Navigation Links
Balance between traditional activities, tourism key to sustaining coastal Alaska communities
Date:11/13/2008

When Lee Cerveny arrived in coastal southeast Alaska in 1999, she intended to interview local women about their relationship with the natural environment. She soon found, however, that women she met were more interested in talking about tourism and making sense of the changes that were taking place within their communities. Cerveny adapted her research focus on the fly, ultimately conducting more than 200 hour-long interviews as part of a two-year-long ethnographic study on coastal Alaskans' perceptions of tourism. The findings of her work were recently published as a book titled "Nature and Tourists in the Last Frontier: Local Encounters with Global Tourism in Coastal Alaska."

"I really came at the right time to witness a variety of important changes occurring in southeast Alaska, such as a sharp increase in cruise travel to the region and a resulting explosion in nature-based tourism activity," said Cerveny, a research social scientist. "This study represents the first comprehensive investigation of the social and cultural effects of tourism in this region."

Cerveny's book begins by discussing tourism and its implications for rural communities in general and then specifically examines three coastal townsHaines, Hoonah, and Craigand the perspectives of their residents. Among the book's key findings:

  • Tourism plays a vital role in the southeast Alaska economy, and its presence shapes the lives of residents and their relations with their natural and social environment;
  • Nature-based tourism has resulted in expanded access to undeveloped areas, where companies have built recreation infrastructure and provided recreation opportunities that allow up-close experiences with natural and cultural attractions;
  • Tourism can alter host communities as citizens transform to meet the expectations of visitors and the tourism industry. Catering to industry standards and consumer preferences results in visible changes to communities and natural places;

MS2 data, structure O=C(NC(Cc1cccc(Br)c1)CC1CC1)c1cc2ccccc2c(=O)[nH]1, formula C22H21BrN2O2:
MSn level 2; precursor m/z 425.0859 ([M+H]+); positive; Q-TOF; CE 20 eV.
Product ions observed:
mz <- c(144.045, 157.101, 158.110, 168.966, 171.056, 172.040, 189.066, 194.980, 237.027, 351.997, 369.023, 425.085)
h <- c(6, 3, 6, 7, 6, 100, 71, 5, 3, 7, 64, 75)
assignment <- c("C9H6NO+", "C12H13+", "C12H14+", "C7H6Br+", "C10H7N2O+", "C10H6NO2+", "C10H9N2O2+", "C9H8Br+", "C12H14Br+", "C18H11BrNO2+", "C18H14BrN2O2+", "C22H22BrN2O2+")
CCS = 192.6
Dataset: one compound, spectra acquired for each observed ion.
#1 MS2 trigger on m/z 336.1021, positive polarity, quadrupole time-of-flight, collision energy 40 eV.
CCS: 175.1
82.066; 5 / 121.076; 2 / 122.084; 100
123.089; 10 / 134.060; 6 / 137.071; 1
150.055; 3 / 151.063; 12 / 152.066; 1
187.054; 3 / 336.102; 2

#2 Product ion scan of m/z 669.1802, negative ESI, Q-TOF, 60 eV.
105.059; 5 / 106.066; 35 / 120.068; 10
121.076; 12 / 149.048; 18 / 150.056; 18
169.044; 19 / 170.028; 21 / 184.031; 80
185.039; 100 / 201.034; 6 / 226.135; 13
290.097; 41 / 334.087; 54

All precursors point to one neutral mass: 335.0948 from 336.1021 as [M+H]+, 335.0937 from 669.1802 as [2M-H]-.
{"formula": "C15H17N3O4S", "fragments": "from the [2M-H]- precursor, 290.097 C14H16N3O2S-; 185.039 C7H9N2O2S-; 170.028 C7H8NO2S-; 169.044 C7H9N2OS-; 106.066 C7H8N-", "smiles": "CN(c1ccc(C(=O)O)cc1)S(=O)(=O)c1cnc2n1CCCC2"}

• Changes may be more deeply felt in places like Alaska, where residents have close connections to their natural resources;
  • Formal, interest-based organizations have used public processes to mitigate tourism effects and to resolve access issues.

Ultimately, Cerveny's work suggests that by reaching out to stakeholders and social groups and understanding their relation to tourism and the natural environment, public officials may mitigate future challenges associated with rapid tourism growth.

"Finding a balance between traditional livelihoods and cultural practices and tourism is critical," Cerveny said. "With careful planning, tourism can coexist alongside other local uses of natural resources."


'/>"/>

Contact: Yasmeen Sands
ysands@fs.fed.us
206-732-7823
USDA Forest Service, Pacific Northwest Research Station
Source:Eurekalert

Related biology news :

1. Brandeis and Smart Balance team up to advance heart-healthy research
2. Eastern Pacific tuna hang in the balance
3. Treatment corrects severe insulin imbalance in animal studies
4. Following traumatic brain injury, balanced nutrition saves lives
5. Fishing throws targeted species off balance, Scripps study shows
6. Managing uncertainty important in ecological balance: ASU researcher
7. First-ever State of the Carbon Cycle Report finds troubling imbalance
8. Simulation reveals how body repairs balance after damage
9. A balanced memory network
10. Scientists discover important beauty secret for balanced skin color and tone
11. MSU researcher studies ties between cholesterol drugs, muscle problems
Post Your Comments:
*Name:
*Comment:
*Email:
(Date:4/11/2017)... No two people are believed to ... York University Tandon School of Engineering and Michigan ... partial similarities between prints are common enough that ... and other electronic devices can be more vulnerable ... in the fact that fingerprint-based authentication systems feature ...
(Date:4/5/2017)... Today HYPR Corp. , leading innovator ... of the HYPR platform is officially FIDO® Certified ... architecture that empowers biometric authentication across Fortune 500 enterprises ... over 15 million users across the financial services industry, ... product suites and physical access represent a growing portion ...
(Date:3/30/2017)... March 30, 2017  On April 6-7, 2017, Sequencing.com ... Genome hackathon at Microsoft,s headquarters in ... will focus on developing health and wellness apps that ... Hack the Genome is the first hackathon for ... world,s largest companies in the genomics, tech and health ...
Breaking Biology News(10 mins):
(Date:10/11/2017)... 2017  VMS BioMarketing, a leading provider of patient support ... Nurse Educator (CNE) network, which will launch this week. The ... health care professionals to enhance the patient care experience by ... other health care professionals to help women who have been ... ...
(Date:10/11/2017)... , ... October 11, 2017 , ... ... the implantation and pregnancy rates in frozen and fresh in vitro fertilization ... progesterone and maternal age to IVF success. , After comparing the results from ...
(Date:10/10/2017)... ... October 10, 2017 , ... ... advancing targeted antibody-drug conjugate (ADC) therapeutics, today confirmed licensing rights that give ... Liposomal Nanoparticle), a technology developed in collaboration with Children’s Hospital Los Angeles ...
(Date:10/10/2017)... 10, 2017 International research firm Parks Associates announced ... at the TMA 2017 Annual Meeting , October 11 in ... residential home security market and how smart safety and security products impact ... Parks Associates: Smart Home ... "The residential security market has ...
Breaking Biology Technology: